I travel a lot and I dine out a lot. I shop a fair amount. My adventures land customer satisfaction survey after survey in my inbox, most of which I ignore. I ignore the surveys because so many of them ask irrelevant questions. By irrelevant, I mean they ask questions that don’t truly help companies identify their most enthusiastic and loyal customers or their questions don’t actually help them gauge customer satisfaction.
Today, when I opened my MacBook and checked my email, I got, perhaps, the single best customer satisfaction survey I have ever received. It’s from Grub Hub, a handy website that helps you find and order food from wherever you are. Here’s the survey I got today from Grub Hub.
The Grub Hub survey asks a single question. “How likely is it that you would recommend Grub Hub to a friend or colleague?” That’s it.
So, why do I just love this single question customer satisfaction survey? Because the reality is, there’s only one thing organizations need to measure if they are trying to predict growth.
Andy Taylor, CEO of Enterprise Holdings was on to something
The idea for a singe question customer satisfaction survey first came to me from one of my clients, National Car Rental, which is owned by Enterprise Holdings. Enterprise Holdings CEO, Andy Taylor, talked about how Enterprise measured and managed customer loyalty with a simple 2-question survey that was taken every month in Enterprise’s more than 5,000 branches worldwide. The survey asked one question about the quality of the customer’s rental experience and the other question asked about the likelihood that they would rent from the company again. That was it.
Frederick Reichheld spent 2 years researching Andy Taylor’s survey concept
Frederick Reichheld, author of The Loyalty Effect, spent 2 years researching Andy Taylor’s unusual practice of measuring customer loyalty based on a simple 2-question survey. Here’s what he concluded:
A single question can predict growth —-> “How likely are you to recommend us to a friend or colleague?”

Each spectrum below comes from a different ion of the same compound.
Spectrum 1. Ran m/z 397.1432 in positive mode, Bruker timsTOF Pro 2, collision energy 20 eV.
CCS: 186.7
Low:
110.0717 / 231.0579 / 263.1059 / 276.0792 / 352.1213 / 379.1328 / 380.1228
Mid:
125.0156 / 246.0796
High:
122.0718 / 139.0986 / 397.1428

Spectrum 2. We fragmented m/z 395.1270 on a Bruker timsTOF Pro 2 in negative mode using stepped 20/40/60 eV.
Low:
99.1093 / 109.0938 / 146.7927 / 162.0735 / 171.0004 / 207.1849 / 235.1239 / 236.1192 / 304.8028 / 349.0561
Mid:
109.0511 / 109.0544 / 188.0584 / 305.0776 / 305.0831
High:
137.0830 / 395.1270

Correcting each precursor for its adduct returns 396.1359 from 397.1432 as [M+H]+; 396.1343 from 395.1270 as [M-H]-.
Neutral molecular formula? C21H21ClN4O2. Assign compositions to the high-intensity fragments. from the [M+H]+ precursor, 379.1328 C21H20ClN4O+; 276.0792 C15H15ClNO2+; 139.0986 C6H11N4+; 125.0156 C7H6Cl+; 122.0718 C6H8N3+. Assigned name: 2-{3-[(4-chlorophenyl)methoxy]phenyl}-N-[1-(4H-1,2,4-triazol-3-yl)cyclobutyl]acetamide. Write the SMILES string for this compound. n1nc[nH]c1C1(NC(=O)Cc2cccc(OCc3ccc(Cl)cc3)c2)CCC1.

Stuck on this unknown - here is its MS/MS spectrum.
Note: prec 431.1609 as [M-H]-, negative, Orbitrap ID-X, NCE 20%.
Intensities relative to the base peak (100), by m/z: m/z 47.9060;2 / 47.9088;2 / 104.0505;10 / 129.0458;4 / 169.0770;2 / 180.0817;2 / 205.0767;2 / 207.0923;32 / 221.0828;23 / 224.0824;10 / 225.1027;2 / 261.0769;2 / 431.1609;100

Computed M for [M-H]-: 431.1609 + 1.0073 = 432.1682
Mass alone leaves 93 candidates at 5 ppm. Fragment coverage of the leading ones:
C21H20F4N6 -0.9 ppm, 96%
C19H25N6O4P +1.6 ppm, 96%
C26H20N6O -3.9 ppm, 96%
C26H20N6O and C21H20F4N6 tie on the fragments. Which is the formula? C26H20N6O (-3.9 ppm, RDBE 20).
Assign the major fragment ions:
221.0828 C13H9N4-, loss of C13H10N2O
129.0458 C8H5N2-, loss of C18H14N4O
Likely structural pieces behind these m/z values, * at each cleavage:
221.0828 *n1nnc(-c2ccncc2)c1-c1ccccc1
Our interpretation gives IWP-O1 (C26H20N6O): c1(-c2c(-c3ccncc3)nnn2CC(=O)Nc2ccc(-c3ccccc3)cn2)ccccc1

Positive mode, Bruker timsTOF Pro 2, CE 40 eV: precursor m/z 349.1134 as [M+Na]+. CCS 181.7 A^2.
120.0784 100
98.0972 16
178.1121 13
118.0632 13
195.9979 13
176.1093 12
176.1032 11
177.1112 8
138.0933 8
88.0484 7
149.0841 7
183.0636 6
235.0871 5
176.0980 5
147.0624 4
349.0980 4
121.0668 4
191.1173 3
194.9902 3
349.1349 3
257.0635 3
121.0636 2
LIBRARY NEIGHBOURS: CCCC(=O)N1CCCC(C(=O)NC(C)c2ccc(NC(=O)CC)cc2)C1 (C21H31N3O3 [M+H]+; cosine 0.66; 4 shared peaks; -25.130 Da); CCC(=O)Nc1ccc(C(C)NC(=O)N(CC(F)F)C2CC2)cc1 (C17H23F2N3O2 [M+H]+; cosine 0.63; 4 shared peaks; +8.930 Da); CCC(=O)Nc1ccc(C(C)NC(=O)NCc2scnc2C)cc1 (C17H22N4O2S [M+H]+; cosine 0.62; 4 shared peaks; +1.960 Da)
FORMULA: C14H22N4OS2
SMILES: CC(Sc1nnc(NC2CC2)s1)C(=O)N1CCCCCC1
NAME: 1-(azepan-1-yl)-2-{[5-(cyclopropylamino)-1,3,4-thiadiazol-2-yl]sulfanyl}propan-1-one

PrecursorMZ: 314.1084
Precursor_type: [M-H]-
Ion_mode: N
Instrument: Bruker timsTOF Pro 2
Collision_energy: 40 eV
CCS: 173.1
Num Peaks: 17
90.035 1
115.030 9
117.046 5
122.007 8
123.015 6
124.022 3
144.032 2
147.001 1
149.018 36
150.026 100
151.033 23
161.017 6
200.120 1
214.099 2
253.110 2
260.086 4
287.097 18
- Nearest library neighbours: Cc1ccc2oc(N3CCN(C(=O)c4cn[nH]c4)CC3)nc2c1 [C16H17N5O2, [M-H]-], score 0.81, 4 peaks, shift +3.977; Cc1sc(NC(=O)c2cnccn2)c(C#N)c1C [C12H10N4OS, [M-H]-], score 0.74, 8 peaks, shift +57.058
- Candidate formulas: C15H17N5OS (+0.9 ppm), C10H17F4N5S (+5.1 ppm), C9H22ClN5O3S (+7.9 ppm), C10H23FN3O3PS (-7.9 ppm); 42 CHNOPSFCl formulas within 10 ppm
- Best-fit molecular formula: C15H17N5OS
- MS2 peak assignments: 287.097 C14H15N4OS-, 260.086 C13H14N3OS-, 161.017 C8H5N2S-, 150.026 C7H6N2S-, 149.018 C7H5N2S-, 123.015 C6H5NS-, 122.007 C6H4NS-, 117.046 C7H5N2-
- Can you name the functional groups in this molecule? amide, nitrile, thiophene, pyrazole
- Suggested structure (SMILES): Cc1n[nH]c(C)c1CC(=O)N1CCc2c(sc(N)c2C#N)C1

The results were clear yet counterintuitive. It turned out that a single survey question can, in fact, serve as a useful predictor of growth. But that question isn’t about customer satisfaction or even loyalty—at least in so many words. Rather, it’s about customers’ willingness to recommend a product or service to someone else. In fact, in most of the industries that I studied, the percentage of customers who were enthusiastic enough to refer a friend or colleague—perhaps the strongest sign of customer loyalty—correlated directly with differences in growth rates among competitors.
Andy Taylor’s success in achieving loyalty and growth with Enterprise Holdings and Reichheld’s research suggest that a concise new approach to customer satisfaction surveys might just be the answer companies are looking for. A lengthy survey with irrelevant questions turns customers off and doesn’t provide useful data, if your goal is to measure and predict growth. Take a look at your customer satisfaction survey. Is it truly measuring what you want and need to measure? Is it possible that you can get more usable data and better predict growth by ditching a long list of questions and simply asking, “How likely are you to recommend us to a friend or colleague?”
What you need to do now that you know this
I recommend you pull out your customer satisfaction surveys and discuss the success and productivity of what you’re currently doing. If what you’re doing is truly helping you improve your customer experience and predict growth, great. Don’t change anything. But if your customer satisfaction surveys don’t help you improve the customer experience, drive loyalty and predict growth, you have work to do.
Reichheld, Frederick., “The One Number You Need to Grow,” Retrieved fromhttp://hbr.org/2003/12/the-one-number-you-need-to-grow/ar/1
Client Case Study
Service and Quality
For National Car Rental and Alamo Car Rental (Now Enterprise Holdings) we designed a program to improve the customer service index for the company’s most challenged locations. The program included the design of a system for problem handling, instilling a sense of urgency in serving customers, specific tools to help managers coach service employees to optimal performance, and easy-to-implement strategies for surprising and delighting customers.
“Myra provided Customer Service coaching to one of my “troubled” business locations. A year later, my employees still reference Myra and the customer service concepts she instilled into that workgroup. My positive customer service measurables increased…all sparked by Myra’s personable approach to enlightening others. Thanks Myra!!! ”
Charles Pugh, SPHR
Regional Manager – Human Resources at Enterprise Holdings Inc.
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